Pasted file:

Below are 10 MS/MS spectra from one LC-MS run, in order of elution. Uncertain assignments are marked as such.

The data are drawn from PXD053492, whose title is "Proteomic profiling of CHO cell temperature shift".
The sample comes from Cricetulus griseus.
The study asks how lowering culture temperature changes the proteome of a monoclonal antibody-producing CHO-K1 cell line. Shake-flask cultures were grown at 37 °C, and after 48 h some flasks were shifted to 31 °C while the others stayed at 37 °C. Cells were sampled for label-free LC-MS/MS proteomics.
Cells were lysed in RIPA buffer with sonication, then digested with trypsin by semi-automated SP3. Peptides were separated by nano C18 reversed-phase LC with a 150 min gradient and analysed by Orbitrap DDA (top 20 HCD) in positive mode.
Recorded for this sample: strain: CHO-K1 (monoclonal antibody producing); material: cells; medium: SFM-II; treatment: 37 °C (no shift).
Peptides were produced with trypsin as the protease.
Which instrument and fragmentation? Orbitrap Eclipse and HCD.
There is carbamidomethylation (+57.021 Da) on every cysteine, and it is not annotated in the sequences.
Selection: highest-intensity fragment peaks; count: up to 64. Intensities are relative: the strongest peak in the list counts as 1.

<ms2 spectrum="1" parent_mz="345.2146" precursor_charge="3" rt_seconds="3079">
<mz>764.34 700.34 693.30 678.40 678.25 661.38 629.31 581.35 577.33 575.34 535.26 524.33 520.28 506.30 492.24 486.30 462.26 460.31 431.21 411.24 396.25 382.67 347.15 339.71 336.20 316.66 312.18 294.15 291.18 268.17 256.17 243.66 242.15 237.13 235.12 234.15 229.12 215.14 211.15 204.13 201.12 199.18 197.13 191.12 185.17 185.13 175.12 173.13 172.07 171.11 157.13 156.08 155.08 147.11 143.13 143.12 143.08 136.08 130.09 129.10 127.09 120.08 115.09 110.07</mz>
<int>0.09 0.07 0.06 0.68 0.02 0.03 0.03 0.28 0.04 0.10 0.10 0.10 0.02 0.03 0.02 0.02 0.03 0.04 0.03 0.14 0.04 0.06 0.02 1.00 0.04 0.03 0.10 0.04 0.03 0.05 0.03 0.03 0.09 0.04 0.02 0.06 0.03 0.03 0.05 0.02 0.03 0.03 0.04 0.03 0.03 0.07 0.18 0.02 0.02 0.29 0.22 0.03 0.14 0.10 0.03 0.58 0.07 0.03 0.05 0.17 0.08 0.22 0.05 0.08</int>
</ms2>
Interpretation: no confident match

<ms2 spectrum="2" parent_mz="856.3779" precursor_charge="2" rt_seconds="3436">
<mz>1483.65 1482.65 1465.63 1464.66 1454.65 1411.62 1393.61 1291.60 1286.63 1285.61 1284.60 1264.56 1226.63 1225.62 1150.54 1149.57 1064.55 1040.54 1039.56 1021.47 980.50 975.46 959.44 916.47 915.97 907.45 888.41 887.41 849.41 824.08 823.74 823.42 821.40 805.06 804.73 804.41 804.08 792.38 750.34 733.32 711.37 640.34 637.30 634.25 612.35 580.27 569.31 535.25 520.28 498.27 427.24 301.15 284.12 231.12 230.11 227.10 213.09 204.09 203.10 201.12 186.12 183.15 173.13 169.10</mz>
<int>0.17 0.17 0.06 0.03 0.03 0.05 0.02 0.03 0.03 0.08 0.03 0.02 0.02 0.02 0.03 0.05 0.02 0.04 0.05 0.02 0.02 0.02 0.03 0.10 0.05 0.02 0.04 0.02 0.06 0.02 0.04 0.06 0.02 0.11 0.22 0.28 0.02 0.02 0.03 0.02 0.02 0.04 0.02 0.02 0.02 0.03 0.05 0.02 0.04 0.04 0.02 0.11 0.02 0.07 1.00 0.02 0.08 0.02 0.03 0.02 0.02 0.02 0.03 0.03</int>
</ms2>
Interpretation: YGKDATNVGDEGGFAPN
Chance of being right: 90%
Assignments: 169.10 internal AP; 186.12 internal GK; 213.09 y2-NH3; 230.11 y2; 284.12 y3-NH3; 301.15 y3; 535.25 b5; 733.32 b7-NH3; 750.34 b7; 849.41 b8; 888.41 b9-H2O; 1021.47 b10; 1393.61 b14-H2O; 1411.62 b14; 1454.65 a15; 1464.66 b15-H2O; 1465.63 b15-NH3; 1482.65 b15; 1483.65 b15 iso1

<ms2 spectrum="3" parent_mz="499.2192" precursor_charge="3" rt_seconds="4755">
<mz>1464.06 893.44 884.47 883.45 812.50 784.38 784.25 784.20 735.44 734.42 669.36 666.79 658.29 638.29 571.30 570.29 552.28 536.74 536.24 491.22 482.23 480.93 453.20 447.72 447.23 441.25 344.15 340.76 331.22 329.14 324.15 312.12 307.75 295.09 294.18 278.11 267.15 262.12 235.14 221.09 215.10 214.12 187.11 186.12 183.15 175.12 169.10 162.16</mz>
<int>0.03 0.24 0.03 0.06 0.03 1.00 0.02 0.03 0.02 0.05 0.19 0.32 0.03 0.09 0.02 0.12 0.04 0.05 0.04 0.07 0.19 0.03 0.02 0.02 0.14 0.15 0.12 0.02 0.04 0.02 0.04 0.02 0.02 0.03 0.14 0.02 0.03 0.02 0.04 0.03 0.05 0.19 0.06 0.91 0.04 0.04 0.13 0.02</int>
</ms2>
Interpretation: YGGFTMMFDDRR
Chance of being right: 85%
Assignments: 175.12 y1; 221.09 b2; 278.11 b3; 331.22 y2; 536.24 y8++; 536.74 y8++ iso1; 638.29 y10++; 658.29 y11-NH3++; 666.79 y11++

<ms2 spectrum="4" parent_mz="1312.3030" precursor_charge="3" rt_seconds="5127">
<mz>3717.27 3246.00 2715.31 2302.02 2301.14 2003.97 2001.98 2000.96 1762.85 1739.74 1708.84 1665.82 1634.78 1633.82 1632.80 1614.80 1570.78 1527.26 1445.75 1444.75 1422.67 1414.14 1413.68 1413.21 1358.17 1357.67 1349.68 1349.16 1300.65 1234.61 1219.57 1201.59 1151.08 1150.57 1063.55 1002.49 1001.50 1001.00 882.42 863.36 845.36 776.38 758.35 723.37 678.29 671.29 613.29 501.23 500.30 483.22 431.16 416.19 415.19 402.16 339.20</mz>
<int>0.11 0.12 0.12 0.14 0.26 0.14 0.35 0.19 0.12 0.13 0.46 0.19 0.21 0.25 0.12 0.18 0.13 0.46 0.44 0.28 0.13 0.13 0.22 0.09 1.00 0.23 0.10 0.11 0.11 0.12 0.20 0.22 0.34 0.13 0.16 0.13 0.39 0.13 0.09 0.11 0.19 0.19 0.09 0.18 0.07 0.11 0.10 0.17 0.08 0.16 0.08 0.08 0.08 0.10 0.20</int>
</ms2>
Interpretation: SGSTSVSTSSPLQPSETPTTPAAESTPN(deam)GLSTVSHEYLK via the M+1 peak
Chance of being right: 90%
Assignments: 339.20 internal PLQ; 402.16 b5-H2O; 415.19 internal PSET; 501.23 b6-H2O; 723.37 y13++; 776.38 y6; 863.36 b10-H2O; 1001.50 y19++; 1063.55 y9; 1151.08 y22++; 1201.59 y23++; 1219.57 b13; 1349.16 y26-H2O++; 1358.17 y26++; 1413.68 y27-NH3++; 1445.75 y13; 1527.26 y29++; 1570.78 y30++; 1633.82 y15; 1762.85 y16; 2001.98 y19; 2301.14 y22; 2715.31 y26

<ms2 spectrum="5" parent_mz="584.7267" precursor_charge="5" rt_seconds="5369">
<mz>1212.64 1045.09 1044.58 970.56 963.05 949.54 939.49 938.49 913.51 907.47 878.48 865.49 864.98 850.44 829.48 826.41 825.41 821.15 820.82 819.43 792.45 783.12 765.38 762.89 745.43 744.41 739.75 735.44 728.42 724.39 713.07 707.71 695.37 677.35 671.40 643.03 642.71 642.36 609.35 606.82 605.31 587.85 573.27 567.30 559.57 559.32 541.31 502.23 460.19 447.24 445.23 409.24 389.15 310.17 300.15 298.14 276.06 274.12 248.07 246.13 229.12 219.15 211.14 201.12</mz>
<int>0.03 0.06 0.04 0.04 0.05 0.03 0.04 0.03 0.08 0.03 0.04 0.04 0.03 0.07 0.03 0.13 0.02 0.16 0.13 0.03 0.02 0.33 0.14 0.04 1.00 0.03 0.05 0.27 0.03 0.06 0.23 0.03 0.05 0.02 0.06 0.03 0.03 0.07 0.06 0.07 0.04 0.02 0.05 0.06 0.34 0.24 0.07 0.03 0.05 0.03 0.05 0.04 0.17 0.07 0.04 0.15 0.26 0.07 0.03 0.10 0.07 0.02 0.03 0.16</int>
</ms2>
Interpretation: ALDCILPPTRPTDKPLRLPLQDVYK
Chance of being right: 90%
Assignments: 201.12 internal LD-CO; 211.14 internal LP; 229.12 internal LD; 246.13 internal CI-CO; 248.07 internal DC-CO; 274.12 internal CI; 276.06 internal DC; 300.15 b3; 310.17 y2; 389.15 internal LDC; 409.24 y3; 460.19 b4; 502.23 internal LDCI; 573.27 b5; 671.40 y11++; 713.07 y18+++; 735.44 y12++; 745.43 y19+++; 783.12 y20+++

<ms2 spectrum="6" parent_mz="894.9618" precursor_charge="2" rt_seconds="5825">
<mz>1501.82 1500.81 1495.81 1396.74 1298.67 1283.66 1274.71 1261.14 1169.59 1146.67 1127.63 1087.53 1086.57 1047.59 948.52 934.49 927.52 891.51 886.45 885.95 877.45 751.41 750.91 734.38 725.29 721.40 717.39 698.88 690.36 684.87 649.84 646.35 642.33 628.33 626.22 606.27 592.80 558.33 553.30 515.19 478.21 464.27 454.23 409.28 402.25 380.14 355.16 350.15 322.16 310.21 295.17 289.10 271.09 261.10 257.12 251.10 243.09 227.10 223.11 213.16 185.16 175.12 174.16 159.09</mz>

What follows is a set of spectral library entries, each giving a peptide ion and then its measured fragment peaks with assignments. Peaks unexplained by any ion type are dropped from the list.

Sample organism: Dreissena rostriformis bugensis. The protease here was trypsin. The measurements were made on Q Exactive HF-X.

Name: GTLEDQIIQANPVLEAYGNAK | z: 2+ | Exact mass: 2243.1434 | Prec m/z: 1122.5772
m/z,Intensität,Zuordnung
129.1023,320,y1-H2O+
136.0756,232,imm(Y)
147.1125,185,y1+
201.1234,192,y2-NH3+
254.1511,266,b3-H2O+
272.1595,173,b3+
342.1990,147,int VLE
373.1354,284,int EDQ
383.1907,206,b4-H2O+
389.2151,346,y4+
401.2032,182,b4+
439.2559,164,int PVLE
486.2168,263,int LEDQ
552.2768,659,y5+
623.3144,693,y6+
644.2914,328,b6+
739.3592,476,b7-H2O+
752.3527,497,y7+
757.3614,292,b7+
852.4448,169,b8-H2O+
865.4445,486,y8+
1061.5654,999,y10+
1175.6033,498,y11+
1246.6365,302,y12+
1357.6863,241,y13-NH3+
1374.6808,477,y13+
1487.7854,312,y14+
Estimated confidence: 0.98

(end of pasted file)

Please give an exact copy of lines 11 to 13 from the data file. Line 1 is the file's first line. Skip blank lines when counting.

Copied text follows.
<ms2 spectrum="1" parent_mz="345.2146" precursor_charge="3" rt_seconds="3079">
<mz>764.34 700.34 693.30 678.40 678.25 661.38 629.31 581.35 577.33 575.34 535.26 524.33 520.28 506.30 492.24 486.30 462.26 460.31 431.21 411.24 396.25 382.67 347.15 339.71 336.20 316.66 312.18 294.15 291.18 268.17 256.17 243.66 242.15 237.13 235.12 234.15 229.12 215.14 211.15 204.13 201.12 199.18 197.13 191.12 185.17 185.13 175.12 173.13 172.07 171.11 157.13 156.08 155.08 147.11 143.13 143.12 143.08 136.08 130.09 129.10 127.09 120.08 115.09 110.07</mz>
<int>0.09 0.07 0.06 0.68 0.02 0.03 0.03 0.28 0.04 0.10 0.10 0.10 0.02 0.03 0.02 0.02 0.03 0.04 0.03 0.14 0.04 0.06 0.02 1.00 0.04 0.03 0.10 0.04 0.03 0.05 0.03 0.03 0.09 0.04 0.02 0.06 0.03 0.03 0.05 0.02 0.03 0.03 0.04 0.03 0.03 0.07 0.18 0.02 0.02 0.29 0.22 0.03 0.14 0.10 0.03 0.58 0.07 0.03 0.05 0.17 0.08 0.22 0.05 0.08</int>